The first day was a tired one. We (Katie, Mark, and Mark’s sister Hillary) drove from our homes in Indiana overnight to Grand Portage. The two-hour ferry ride over to the island was something of a blur to most of us. It was cold, quiet (except for the class of 5th graders who were there on a trip for which they had to write essays to participate), and foggy.

Sooner or later, there was a stir on the vessel and we realized quickly that the island was in sight. It was a majestic ride in to Windigo harbor. Nothing but prehistoric trees and small islands dotted the landscape. Fog obstructed our view in certain directions and gave a Hollywood-type feel to the surroundings. We knew right away we were in for a great trip.


We were met on the dock by a ranger who explained to us what the park rules were and how to stay safe in the park. Most people who travel to Isle Royale are experienced backcountry travellers - this isn’t the type of park you go to without extensive planning and preparation. Once you are dropped off on the park, there is no going back until the next ferry returns - sometimes three or five days later.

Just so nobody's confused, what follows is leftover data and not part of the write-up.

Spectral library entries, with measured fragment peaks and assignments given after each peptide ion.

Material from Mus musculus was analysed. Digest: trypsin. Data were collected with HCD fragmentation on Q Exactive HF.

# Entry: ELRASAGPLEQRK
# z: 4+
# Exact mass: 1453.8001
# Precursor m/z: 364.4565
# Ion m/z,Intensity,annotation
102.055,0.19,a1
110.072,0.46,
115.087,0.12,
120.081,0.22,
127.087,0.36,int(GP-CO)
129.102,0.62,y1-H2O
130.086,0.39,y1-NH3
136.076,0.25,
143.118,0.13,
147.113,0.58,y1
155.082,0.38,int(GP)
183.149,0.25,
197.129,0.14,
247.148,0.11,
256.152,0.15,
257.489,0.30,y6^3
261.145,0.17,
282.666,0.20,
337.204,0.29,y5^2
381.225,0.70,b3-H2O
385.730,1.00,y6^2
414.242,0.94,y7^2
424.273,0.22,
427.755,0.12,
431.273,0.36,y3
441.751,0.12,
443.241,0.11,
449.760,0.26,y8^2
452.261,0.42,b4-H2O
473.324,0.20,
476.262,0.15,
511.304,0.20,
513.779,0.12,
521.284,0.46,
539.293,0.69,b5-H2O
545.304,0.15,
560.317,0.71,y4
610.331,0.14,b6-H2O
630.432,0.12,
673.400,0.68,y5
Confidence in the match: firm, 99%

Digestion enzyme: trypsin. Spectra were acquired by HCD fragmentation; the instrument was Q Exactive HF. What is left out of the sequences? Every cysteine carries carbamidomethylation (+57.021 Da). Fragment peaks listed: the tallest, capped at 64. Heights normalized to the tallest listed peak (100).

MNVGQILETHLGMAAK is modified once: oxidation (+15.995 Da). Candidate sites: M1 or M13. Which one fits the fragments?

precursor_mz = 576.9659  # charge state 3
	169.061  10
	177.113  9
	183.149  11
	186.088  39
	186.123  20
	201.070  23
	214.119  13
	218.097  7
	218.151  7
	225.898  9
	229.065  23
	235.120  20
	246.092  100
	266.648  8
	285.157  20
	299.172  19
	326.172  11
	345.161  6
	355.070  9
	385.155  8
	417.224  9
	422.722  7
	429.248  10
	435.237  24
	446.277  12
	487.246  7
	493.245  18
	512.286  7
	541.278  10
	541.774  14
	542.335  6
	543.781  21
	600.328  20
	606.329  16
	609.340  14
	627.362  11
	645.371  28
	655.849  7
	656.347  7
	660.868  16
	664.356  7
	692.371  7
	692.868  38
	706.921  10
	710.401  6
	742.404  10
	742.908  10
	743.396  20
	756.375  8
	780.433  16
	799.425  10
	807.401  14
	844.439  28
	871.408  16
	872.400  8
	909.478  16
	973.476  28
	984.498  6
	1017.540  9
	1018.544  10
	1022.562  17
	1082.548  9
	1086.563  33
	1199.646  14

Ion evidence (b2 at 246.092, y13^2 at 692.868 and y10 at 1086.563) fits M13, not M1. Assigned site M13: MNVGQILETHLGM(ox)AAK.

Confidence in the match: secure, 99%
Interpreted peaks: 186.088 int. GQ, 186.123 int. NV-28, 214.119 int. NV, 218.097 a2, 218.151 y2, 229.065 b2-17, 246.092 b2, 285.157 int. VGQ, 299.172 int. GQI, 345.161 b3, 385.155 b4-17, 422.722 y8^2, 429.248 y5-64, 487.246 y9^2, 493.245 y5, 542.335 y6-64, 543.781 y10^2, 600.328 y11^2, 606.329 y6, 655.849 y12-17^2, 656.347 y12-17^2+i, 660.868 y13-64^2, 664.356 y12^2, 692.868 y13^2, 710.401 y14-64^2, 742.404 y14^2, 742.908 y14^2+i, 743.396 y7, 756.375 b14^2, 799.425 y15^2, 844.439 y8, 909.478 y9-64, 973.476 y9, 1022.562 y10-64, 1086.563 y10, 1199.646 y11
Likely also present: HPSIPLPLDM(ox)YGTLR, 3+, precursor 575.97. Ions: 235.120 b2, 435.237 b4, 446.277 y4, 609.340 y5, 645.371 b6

Night 1

Our first night was spent at Washington Creek Campground, just a short hike north from Windigo.


This campsite was located on, you guessed it, Washington Creek, which ran northeast to southwest and connected to Washington Harbor.


Washington Creek had some basic amenities - primitive, screen door shelters, picnic tables, and even running water from a pipe about ¼ mile away from the campsites. There was no one around us for most of the evening.

We decided to take a day hike to test out some of the trails.


Of course, we were all very tired so this wasn’t going to be a long hike. Added to that, the first day was hot - very hot - so we came back and relaxed by the campsite early that evening.

We watched a spectacular sunset, as is fairly common in the National Parks, while fly fisherman casted for trout and the Park Rangers settled in for the evening.


We had been warned about Moose at the campsites - the moose know that the wolves on the island tend to stay away from humans, so they actually hang around the campsites at night when wolves hunt them. We did not see any moose this first night despite all of us keeping watchful the whole time.